• Blog Post
  • 11/05/2021
  • CPI

Wrist Flexion Techniques and CPI training

For Certified Instructors working in services for children and especially those of you working in residential settings governed by the Children’s Home Regulations 2015, you may be aware of the recent letter from the Department of Education.

 

The letter references a piece of research undertaken by CPI Senior Vice President Chris Stirling and colleagues and published in the Journal of Emergency Medicine and Care concludes that Wrist Flexion Techniques (WFT) are pain inducing with increased risk of injury. 

Wrist Flexion Techniques are specific physical holding techniques which require a member of staff to flex/bend a person’s wrist in order to gain control in order to limit the person’s range of movement.

This research demonstrated that Wrist Flexion Techniques, which are given a variety of name including ‘maximum hold’, ‘ultimately hold’, or ‘high level hold’, vary in impact on the individual in terms of the degree of movement under which an individual may experience pain, as well as the subjective experience or degree of pain each individual will feel. As such, all Wrist Flexion Techniques should be considered pain inducing.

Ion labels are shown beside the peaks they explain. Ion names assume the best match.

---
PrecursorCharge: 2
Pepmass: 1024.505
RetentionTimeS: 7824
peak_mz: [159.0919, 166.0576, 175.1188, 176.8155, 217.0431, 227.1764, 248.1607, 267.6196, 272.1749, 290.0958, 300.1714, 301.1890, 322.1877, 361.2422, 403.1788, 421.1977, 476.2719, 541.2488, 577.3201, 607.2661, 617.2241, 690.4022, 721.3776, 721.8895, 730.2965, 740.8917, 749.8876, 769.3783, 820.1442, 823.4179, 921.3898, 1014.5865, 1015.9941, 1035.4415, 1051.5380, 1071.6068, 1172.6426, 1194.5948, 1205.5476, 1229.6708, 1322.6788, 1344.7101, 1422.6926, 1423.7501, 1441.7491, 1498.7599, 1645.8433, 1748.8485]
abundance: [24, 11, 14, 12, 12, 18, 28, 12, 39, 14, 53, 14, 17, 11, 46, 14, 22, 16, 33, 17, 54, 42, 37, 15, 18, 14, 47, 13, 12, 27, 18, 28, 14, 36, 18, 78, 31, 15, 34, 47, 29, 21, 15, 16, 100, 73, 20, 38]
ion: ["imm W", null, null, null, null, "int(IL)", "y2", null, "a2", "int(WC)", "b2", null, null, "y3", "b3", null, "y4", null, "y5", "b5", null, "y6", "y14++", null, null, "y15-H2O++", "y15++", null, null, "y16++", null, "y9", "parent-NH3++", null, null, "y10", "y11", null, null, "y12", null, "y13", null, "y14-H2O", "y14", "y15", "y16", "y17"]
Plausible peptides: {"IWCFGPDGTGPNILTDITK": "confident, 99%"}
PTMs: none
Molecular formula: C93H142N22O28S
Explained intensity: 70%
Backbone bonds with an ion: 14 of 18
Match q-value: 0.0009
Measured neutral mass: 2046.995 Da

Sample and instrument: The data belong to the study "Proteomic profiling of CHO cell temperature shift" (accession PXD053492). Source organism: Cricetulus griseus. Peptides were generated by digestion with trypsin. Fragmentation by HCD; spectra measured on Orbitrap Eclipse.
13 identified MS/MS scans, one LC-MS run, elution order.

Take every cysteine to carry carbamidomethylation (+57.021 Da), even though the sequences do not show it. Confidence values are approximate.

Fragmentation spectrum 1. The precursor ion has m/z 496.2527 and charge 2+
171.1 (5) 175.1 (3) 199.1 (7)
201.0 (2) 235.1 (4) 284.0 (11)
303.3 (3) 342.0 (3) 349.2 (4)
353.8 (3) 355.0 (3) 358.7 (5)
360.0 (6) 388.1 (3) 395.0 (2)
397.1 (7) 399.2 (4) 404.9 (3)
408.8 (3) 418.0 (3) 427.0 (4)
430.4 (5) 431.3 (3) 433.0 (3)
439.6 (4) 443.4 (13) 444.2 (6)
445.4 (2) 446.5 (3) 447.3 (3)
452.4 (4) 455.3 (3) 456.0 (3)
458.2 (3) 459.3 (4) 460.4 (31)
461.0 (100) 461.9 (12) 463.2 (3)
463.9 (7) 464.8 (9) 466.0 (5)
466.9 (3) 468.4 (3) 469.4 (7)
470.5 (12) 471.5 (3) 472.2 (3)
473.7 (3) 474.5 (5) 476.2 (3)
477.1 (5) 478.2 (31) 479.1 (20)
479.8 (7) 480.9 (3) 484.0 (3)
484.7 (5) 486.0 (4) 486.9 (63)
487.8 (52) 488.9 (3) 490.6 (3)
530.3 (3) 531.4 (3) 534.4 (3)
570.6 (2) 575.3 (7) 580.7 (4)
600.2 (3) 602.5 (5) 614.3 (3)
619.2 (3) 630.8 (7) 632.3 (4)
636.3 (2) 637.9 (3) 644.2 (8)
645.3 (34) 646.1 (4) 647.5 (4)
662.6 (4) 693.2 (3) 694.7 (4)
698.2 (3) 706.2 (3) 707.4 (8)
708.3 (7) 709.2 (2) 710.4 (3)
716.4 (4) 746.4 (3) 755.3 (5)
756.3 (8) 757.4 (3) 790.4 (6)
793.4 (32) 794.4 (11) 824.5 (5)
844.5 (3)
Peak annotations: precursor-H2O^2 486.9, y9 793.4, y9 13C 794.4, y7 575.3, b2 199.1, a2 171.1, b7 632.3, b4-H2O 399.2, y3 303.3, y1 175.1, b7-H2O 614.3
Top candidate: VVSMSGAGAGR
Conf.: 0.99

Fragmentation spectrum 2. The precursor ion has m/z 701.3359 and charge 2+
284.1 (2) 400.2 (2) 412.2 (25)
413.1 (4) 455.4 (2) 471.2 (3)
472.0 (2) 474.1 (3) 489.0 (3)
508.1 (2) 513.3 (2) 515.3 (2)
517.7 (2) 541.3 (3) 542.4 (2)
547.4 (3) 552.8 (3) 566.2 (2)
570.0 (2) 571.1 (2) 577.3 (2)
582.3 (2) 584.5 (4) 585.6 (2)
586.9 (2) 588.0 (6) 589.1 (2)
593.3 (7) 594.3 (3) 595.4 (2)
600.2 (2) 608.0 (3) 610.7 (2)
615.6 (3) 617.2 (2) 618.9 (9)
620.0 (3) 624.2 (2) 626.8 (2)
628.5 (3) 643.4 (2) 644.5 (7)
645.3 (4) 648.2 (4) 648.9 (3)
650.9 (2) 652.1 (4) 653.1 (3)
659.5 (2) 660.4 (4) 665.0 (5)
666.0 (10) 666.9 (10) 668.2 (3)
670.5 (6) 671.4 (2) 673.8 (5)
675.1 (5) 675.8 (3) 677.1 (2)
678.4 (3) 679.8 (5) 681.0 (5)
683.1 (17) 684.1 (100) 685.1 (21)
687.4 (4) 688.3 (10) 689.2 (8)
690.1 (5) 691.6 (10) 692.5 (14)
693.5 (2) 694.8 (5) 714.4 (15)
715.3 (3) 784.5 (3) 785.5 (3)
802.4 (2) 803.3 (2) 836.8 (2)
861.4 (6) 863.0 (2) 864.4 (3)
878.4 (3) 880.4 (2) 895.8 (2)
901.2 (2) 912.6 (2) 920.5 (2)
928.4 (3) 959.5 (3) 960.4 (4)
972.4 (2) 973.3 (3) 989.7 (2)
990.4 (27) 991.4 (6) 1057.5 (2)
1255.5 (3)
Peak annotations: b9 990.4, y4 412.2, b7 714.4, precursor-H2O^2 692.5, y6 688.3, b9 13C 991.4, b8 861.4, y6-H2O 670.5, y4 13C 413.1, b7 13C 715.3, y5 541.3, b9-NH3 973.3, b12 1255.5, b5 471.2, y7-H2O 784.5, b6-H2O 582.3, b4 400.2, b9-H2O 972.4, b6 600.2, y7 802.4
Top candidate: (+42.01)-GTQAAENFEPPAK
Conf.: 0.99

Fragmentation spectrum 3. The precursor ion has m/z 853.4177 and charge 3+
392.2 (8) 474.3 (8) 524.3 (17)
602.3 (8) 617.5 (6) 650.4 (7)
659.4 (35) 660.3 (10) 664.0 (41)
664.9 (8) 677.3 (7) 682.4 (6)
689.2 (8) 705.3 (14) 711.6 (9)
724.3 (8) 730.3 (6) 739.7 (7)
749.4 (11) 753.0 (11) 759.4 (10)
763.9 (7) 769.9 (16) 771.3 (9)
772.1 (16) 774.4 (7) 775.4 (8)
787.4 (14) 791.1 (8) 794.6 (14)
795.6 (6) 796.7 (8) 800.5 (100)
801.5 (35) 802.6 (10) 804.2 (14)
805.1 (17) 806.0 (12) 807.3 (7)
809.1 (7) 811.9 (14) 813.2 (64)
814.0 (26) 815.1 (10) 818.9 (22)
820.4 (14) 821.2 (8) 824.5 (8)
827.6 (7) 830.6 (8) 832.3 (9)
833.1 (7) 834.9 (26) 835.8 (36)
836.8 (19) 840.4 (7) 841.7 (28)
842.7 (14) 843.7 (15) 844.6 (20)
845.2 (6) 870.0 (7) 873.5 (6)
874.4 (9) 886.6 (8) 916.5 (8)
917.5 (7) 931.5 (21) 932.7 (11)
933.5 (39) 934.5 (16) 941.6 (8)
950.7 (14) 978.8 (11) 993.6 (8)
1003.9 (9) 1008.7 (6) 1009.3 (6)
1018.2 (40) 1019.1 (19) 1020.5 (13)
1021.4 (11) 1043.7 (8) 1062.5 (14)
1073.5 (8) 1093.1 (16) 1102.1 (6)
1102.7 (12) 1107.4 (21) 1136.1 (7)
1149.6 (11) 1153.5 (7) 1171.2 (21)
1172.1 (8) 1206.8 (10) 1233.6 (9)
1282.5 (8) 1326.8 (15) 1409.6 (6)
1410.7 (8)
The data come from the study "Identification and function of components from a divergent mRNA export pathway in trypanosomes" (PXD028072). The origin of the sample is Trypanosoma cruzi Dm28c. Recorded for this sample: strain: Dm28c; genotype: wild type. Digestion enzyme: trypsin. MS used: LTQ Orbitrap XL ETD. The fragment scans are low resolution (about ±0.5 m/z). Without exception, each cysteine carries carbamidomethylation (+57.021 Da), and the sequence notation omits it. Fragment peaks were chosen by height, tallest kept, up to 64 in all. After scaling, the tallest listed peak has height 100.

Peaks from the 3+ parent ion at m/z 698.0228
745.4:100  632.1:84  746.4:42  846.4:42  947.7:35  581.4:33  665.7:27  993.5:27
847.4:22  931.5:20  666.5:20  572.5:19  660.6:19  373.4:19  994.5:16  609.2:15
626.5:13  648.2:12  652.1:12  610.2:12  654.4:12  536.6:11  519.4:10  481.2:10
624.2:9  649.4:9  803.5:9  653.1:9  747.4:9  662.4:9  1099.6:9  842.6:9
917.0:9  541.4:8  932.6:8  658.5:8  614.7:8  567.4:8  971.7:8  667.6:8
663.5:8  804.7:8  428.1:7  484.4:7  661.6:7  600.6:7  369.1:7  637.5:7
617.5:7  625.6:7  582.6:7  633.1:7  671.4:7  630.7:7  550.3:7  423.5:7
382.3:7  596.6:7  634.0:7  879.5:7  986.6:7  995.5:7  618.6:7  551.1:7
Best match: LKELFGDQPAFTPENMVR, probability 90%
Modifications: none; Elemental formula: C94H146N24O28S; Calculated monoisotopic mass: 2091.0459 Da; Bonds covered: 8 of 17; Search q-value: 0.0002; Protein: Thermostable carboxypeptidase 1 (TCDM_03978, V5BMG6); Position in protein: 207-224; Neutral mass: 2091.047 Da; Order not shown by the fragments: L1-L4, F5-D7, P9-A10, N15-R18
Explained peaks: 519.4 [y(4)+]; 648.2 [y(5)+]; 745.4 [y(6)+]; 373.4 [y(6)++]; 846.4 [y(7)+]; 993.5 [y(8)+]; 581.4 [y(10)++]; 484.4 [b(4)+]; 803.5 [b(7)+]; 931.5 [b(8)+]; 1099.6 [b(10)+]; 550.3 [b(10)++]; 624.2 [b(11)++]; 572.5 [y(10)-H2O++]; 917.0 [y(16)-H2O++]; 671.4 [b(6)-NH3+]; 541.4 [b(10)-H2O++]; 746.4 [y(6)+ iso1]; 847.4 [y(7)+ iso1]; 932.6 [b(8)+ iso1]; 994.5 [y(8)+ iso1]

Given the letter from the Department of Education, CPI wants to give clear assurance that none of the physical holding skills taught within the Safety Intervention Curriculum for Foundation, Advanced or Advanced and Emergency include Wrist Flexion Techniques or any other techniques that have been shown to induce pain.

You can read the full research article here. Chris Stirling is currently working on another publication which will provide a taxonomy of risk for all physical interventions which can be used to help organisations determine which physical interventions they wish to authorise and approve for use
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